A few years later, Ralston returned for similar duties on the "Star Wars" sequel "The Empire Strikes Back" (1980), a movie every bit as impressive both narratively and visually as its predecessor. As the man in charge of the incredible dragon effects for the medieval fantasy "Dragonslayer" (1981), Ralston garnered his fist Academy Award nomination for Visual Effects. He moved up in rank to Visual Effects Supervisor on "Star Trek II: The Wrath of Khan" (1982), another superior sequel for which Ralston designed the cringe-inducing Ceti Eel that was seen burrowing into the ear canal of an unfortunate Pavel Chekov (Walter Koenig). It was as part of the ILM team that Ralston shared a Special Achievement Oscar for their work on "Return of the Jedi" (1983), the feel-good conclusion to Lucas' first "Star Wars" trilogy. Now one of the leading practitioners in his highly-specialized field, he was brought back for "Star Trek III: The Search for Spock" (1984), before his visual wizardry on director Ron Howard's fountain of youth sci-fi fantasy "Cocoon" (1985) won Ralston and the ILM team the first of many Academy Awards for Best Visual Effects.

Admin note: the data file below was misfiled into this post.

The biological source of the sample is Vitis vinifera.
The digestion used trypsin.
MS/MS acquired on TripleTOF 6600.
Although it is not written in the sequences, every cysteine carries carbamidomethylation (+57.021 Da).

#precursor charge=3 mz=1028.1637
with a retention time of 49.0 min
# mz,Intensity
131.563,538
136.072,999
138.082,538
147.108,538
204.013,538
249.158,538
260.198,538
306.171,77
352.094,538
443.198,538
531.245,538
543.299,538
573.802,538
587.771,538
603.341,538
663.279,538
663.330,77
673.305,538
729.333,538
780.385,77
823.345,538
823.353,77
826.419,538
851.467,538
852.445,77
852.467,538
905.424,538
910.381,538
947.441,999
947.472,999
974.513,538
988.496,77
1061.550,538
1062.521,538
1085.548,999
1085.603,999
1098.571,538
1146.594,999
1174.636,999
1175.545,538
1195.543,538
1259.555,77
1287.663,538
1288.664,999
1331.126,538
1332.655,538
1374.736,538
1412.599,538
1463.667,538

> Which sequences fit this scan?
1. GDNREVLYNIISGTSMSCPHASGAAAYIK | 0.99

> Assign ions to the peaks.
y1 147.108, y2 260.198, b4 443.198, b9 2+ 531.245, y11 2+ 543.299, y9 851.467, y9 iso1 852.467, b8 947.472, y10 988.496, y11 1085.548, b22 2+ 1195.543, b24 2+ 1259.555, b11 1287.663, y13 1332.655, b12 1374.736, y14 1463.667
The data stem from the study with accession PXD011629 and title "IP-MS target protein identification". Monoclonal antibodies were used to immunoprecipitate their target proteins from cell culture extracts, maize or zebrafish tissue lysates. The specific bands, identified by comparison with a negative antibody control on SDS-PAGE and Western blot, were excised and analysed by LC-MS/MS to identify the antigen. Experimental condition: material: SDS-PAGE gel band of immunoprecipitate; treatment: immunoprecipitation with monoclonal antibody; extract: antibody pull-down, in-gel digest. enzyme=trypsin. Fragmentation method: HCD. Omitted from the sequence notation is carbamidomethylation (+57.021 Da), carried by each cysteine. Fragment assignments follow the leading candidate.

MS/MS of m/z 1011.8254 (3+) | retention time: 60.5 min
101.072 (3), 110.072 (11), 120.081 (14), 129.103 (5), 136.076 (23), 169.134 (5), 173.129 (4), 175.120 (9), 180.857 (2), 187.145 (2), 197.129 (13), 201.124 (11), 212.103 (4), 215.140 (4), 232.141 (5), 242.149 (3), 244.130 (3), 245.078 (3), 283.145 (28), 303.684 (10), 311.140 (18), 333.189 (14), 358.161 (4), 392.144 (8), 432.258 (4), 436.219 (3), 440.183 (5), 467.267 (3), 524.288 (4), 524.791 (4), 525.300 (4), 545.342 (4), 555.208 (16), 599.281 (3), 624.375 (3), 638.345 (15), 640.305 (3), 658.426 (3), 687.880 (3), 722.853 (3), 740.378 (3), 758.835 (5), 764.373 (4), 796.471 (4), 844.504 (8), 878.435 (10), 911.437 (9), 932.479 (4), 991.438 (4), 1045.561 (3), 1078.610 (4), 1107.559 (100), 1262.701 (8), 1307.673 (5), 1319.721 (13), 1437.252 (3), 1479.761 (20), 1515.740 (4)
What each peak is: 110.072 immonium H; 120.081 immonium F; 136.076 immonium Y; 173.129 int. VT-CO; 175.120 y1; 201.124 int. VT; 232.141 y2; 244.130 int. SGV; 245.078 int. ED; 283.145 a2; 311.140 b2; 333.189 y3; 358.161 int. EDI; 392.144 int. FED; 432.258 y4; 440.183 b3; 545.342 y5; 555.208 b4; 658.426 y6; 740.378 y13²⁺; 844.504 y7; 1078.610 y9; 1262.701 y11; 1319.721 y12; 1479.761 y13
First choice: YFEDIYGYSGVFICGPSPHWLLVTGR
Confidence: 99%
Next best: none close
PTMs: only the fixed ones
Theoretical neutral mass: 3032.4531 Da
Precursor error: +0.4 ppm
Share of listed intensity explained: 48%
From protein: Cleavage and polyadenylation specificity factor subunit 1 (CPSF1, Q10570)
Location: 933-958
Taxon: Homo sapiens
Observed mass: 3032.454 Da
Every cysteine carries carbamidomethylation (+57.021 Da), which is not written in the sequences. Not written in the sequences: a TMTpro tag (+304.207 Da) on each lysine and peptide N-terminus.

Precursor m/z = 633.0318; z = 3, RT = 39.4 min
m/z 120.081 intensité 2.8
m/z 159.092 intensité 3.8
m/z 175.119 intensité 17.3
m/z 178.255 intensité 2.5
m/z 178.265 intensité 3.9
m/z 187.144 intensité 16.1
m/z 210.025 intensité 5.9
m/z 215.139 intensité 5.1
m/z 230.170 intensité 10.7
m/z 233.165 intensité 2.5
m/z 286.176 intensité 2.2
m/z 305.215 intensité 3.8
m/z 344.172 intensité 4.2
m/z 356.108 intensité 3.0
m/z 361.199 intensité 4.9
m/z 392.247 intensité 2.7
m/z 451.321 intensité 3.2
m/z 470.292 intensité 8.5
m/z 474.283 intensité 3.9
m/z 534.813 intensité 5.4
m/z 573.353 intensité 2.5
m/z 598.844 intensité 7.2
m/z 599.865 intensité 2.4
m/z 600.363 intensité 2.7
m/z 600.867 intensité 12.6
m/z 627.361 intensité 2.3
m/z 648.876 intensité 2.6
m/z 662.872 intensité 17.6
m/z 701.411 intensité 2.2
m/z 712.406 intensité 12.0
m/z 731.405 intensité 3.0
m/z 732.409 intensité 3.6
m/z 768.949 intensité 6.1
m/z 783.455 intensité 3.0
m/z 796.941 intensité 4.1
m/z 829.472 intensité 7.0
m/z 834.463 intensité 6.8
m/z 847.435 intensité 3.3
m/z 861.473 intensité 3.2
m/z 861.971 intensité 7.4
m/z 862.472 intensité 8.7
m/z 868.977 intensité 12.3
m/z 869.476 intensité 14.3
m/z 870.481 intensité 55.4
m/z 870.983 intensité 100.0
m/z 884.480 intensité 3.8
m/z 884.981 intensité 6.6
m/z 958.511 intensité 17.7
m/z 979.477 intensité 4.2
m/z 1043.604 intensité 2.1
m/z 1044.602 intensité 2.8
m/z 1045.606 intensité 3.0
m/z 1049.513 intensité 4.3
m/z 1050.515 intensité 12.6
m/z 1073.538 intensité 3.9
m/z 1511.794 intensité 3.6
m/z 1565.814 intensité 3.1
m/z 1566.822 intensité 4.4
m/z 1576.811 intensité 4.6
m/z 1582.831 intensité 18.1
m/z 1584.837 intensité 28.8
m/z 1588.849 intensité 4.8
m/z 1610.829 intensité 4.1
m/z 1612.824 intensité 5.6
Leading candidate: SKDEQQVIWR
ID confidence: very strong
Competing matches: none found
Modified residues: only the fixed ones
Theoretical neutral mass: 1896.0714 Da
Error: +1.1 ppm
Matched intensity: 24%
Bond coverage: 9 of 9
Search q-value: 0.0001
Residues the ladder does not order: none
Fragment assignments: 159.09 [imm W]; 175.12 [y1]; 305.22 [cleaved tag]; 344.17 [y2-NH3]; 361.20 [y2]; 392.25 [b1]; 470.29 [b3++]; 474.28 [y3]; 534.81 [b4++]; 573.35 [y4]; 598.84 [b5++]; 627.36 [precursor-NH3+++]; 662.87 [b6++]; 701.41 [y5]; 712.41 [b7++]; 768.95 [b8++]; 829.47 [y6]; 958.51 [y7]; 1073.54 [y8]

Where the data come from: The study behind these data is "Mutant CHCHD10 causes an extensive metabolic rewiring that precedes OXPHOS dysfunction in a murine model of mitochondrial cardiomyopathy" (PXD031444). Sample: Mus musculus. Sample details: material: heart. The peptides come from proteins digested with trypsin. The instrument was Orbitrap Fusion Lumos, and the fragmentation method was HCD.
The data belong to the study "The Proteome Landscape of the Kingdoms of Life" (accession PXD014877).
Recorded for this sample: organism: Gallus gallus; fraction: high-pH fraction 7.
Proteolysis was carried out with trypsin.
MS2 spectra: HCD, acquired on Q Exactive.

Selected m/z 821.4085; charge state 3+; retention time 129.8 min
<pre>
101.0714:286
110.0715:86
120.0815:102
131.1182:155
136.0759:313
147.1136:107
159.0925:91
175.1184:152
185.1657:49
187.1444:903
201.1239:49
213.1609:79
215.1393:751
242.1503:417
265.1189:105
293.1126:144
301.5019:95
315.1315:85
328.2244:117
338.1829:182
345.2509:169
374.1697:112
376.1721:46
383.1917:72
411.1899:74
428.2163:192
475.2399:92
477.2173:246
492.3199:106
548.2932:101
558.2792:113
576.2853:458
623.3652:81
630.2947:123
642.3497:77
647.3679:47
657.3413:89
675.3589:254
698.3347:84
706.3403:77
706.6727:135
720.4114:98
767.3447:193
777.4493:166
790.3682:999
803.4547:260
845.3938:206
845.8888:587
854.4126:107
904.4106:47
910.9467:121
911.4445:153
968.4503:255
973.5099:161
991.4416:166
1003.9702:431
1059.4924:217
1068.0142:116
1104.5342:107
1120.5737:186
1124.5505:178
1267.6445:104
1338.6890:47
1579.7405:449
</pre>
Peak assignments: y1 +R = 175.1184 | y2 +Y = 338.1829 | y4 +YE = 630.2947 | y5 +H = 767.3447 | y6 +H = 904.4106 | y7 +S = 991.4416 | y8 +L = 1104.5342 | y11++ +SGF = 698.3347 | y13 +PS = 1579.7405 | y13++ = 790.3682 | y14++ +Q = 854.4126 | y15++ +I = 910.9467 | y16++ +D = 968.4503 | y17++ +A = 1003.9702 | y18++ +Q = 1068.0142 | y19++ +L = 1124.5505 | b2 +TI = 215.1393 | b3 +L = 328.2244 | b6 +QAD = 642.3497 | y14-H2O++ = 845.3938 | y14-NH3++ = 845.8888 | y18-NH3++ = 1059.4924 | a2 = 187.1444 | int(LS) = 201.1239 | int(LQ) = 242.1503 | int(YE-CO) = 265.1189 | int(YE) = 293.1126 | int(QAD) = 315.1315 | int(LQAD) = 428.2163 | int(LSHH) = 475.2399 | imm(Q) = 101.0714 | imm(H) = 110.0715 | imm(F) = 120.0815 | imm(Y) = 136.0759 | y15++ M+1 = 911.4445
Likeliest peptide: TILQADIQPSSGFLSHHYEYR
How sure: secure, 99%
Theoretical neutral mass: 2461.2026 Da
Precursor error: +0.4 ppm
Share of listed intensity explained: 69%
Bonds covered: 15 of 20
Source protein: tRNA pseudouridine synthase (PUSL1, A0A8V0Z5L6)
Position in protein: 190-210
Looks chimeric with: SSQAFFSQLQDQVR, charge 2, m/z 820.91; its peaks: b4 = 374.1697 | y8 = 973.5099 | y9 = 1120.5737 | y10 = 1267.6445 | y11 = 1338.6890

Ralston returned to the Starship Enterprise for more effects work on "Star Trek IV: The Voyage Home" (1986) and then teamed with innovative director Robert Zemeckis to devise a believable world in which live action actors and surreal cartoon characters could coexist for "Who Framed Roger Rabbit" (1988). This wildly kinetic mish-mash of cartoon, comedy and mystery not only became a box-office smash, but earned Ralston yet another Oscar. Knowing a good thing when he saw it, Zemeckis hired Ralston and his ILM crew back for "Back to the Future II" (1989) and "Back to the Future III" (1990). In addition to his usual duties as Visual Effects Supervisor, Ralston served as second unit director for the first time on the nostalgic action adventure "The Rocketeer" (1991), directed by fellow ILM cofounder Joe Johnston. His third Academy Award came Ralston's way for his work on Zemeckis' "Death Becomes Her" (1992) and his high-tech wizardry in the director's beloved Oscar-winning Best Picture "Forrest Gump" (1994) garnered him a fourth statuette. Ralston helped give an already cartoonish Jim Carrey an alarming amount of added elasticity in the off-the-wall comedy "The Mask" (1994) and provided the computer-generated animals in director and fellow ILM peer Joe Johnston's jungle fantasy "Jumanji" (1995).